A few weeks back, the Atlantic ran a story provocatively entitled ""What if We Never Run Out of Oil?". The long and short of the 11,000 word article is that methane hydrates (ice crystals of methane and water that form under high pressure) litter the coastal ocean floors, and if the technology could be developed to recover them, we could see a future of abundant energy. (i.e., retrieve the icy-solid hydrates, bring them to the surface and you have methane gas separating itself from the water just from the drop in pressure.) The author is going so far as to suggest that a New World Order may arise, one freed from the petroleum-based wealth that we currently live under.

I'm almost old enough to remember the promise of nuclear power: "Energy too cheap to meter!", so I'm pretty skeptical that we will never run out of oil. But at the same time, I can assure you in the strongest words possible that we will be using oil for far longer than most people imagine.

I've had only a few direct dealings with the oil industry so far, but one situation never ceases to amaze me. Deep-sea oil drilling rigs are currently being rented out for $1 million PER DAY. It can takes weeks to drill such a well, and those are all sunk costs (sorry about the pun) before the company recovers the first barrel of oil. But have you ever heard of any oil company not wanting to spend the money on another offshore well? Are the oil companies saying "No Mas!" to offshore drilling or "Drill Baby Drill!"? There are an endless supply of companies willing to take that million dollar a day bet.

Compare this to the alternative energy sources being proposed. Is any one company investing in solar at a million dollars a day? (Not SELLING solar panels at a millions dollars a day, BUYING them.) Or wind? There are dozens of companies doing that in oil all around the world.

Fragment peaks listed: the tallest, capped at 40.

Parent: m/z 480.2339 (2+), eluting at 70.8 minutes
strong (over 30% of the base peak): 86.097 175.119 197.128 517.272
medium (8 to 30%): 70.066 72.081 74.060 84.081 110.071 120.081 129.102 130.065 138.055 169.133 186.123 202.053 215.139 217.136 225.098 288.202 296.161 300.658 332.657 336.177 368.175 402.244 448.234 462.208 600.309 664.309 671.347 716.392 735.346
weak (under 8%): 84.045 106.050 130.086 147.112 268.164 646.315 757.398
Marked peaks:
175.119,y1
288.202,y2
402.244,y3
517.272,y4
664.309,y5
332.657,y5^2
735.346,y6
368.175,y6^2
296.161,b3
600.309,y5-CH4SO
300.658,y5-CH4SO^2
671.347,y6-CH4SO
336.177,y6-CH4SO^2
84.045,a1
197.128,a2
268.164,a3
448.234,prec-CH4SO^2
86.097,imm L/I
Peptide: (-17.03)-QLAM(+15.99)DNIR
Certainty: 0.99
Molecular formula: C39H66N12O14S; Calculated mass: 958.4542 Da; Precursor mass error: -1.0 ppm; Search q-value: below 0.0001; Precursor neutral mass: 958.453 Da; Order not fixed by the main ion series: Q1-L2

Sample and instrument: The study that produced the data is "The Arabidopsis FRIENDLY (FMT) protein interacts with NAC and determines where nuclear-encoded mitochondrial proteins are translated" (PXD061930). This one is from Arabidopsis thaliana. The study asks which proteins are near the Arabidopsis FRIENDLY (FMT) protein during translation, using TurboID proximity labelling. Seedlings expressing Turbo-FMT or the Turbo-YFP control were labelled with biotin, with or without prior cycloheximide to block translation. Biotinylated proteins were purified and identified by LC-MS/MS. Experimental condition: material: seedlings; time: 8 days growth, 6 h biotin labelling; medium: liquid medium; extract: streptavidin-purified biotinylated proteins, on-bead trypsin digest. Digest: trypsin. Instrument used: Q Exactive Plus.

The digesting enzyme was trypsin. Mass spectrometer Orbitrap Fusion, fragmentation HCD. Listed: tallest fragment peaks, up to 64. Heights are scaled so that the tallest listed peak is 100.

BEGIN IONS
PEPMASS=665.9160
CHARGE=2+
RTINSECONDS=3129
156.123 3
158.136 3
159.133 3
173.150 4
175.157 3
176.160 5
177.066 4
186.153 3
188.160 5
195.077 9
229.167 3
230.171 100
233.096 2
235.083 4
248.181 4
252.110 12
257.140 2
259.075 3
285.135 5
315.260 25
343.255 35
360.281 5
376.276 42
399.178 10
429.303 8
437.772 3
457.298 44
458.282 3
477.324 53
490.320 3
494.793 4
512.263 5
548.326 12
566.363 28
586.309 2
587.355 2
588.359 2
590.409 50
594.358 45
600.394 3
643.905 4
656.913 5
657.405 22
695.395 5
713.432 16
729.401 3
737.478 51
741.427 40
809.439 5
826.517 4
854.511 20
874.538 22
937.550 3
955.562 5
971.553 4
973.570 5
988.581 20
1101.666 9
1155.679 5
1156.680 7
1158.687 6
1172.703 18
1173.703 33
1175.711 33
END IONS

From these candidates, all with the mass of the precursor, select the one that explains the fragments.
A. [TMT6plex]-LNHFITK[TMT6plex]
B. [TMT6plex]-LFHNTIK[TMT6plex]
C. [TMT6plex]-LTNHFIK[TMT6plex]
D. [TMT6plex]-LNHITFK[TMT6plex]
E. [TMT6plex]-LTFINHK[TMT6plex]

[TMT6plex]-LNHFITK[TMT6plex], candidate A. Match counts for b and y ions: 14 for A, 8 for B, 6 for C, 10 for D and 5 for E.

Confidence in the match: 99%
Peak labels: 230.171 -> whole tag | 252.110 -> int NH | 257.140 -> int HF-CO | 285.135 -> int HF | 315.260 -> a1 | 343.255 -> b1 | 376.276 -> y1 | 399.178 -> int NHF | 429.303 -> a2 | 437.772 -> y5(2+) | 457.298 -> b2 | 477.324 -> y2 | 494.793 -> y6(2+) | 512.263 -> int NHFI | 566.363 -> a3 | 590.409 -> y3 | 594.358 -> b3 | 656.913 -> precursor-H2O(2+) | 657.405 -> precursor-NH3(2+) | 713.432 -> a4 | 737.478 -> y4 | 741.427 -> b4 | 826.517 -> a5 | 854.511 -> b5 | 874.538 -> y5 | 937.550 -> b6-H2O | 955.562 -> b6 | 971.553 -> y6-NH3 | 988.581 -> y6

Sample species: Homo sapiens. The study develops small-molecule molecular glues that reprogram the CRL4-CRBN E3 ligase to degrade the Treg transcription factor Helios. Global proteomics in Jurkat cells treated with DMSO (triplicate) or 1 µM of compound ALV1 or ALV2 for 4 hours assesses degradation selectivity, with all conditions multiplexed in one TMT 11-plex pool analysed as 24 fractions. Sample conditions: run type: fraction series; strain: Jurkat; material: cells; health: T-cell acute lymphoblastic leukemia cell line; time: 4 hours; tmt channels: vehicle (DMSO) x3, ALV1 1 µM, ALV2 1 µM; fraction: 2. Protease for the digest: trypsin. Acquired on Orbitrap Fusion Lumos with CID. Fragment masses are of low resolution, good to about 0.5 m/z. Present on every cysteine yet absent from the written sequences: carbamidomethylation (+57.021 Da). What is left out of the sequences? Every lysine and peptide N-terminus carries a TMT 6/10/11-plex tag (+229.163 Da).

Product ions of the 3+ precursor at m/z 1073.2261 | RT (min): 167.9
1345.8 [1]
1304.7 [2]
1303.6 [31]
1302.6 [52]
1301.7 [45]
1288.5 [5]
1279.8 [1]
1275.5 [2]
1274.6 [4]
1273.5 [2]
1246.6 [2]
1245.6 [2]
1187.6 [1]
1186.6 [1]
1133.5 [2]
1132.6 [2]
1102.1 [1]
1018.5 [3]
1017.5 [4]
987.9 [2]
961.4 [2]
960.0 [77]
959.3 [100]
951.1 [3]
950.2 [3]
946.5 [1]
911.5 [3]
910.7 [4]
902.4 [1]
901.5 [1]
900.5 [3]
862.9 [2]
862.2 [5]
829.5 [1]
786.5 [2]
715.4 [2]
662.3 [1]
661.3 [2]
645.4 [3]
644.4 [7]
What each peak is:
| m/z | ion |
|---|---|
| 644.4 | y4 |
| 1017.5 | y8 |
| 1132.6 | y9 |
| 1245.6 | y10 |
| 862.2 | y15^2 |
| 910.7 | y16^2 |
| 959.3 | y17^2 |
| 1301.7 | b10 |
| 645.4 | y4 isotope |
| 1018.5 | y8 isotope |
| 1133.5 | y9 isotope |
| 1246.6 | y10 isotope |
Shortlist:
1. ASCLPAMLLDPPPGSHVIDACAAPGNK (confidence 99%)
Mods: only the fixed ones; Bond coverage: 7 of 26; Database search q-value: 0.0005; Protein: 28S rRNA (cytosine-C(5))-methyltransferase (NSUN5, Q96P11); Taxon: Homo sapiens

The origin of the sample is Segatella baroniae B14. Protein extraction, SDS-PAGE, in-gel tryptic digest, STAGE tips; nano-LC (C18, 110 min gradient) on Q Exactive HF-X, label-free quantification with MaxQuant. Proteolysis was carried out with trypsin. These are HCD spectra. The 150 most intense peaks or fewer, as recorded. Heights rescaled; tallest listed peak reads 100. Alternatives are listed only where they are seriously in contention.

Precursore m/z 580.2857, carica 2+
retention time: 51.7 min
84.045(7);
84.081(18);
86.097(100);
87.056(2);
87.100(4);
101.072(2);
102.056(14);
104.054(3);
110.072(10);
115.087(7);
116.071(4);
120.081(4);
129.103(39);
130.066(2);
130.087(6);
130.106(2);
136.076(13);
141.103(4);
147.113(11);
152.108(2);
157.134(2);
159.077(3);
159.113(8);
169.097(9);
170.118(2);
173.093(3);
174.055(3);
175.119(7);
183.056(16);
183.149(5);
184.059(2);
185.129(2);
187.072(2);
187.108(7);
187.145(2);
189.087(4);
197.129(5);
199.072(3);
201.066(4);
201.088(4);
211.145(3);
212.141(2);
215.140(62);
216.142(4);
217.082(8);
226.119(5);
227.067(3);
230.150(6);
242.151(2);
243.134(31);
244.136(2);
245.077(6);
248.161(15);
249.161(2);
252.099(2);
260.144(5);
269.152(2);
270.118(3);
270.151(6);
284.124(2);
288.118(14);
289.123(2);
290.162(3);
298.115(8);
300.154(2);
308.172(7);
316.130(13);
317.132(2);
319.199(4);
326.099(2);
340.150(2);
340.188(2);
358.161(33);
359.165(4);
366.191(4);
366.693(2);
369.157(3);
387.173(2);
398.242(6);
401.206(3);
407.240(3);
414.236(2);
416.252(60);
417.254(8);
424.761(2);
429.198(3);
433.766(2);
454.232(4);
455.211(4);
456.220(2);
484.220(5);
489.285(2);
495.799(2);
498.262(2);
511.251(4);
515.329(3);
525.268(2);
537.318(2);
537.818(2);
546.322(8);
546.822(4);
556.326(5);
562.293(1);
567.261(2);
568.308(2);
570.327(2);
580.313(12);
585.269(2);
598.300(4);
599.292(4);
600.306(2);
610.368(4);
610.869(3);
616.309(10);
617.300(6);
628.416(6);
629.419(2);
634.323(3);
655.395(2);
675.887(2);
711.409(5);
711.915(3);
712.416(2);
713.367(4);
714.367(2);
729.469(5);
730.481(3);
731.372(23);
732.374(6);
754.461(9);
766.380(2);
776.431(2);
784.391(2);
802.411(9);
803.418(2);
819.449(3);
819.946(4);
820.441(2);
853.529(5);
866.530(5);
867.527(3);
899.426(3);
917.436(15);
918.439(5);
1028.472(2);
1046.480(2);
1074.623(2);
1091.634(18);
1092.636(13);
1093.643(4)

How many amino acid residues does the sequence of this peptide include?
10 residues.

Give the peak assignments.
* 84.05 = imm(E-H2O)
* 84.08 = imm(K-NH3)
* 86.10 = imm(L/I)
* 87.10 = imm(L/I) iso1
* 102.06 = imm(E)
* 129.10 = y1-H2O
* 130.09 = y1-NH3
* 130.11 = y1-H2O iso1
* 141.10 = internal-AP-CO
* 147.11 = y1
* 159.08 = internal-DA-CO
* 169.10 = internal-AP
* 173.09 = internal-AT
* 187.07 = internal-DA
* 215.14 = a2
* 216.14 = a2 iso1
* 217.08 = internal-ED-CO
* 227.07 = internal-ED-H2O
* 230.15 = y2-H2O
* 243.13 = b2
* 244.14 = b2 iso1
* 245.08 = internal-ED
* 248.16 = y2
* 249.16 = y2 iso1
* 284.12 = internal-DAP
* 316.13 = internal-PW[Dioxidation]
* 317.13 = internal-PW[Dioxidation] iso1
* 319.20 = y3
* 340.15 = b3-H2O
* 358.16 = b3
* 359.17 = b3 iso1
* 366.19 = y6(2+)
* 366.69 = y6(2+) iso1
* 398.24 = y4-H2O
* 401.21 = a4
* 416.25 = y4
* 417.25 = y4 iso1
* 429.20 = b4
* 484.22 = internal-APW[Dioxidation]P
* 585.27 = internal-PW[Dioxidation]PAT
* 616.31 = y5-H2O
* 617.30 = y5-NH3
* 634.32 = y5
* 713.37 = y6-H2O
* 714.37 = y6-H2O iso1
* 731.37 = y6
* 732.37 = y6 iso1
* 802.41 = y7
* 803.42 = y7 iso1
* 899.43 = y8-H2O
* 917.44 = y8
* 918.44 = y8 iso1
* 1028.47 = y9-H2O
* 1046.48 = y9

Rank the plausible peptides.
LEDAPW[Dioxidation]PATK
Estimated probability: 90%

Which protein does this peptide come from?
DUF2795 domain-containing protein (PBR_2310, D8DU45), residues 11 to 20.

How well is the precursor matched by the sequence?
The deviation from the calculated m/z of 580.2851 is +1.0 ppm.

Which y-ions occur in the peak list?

There is nothing that is going to stop this train, short of the G20 agreeing on uniform and massive carbon taxes with no exceptions, and even at that, you might need to expand that to the G35 or G50. If you think that alignment is going to happen, then you would fall for the "too cheap to meter" line too.

The only time the global economy will stop using oil is when we truly run out of oil. But if you think you are going to see this anytime soon, just remember that you are betting against a whole lot of smart engineers, not only in the US, but around the world. Those same engineers are why we now have fracking and oil from the Canadian tar sands. Those energy sources were known for decades, but lacked the technology to properly access them. Do you really want to bet that engineers are going to let a few thousand feet of ocean water stand between them and a new energy source? Those depths haven't stop the oil drillers and it won't stop anyone else.

Wednesday, May 08, 2013

The Final Settlement on the Dow/Kuwaiti Joint Venture

Dow Chemical finally received their $2+ billion dollar settlement yesterday, and this photo of Dow CEO, even if not taken right after the check cleared, still must capture the feeling. I first starting writing about this back in Jauary of 2009; you can read all the posts 1, 2, 3, 4, 5, and 6 if you want or here is the TL;DR version:

Dow and the Kuwaiti run Petrochemicals Industry Company (PIC) decided to form a joint venture. PIC was to give Dow some money for the assets Dow was providing, but PIC pulled back from the deal since the price of petroleum was falling and they needed the oil revenue for the deal. Unfortunately, Dow had already planned on using that money to buy Rohm and Haas, so things got hotter than the Kuwait desert at noon on the Solstice. The lawyers got involved, Dow prevailed and finally, after nearly a years delay, got paid.

I'm glad it all worked out in the end. And since "Kuwait Petroleum won’t take “retaliatory or punitive actions” against Dow as a result of the payment", this should be the final, final word.

Tuesday, May 07, 2013

"Downcycling" of Plastics - It's Time to End the Destructive Namecalling

It’s time that we laid to rest the notion that recycled plastics are “downcycled”.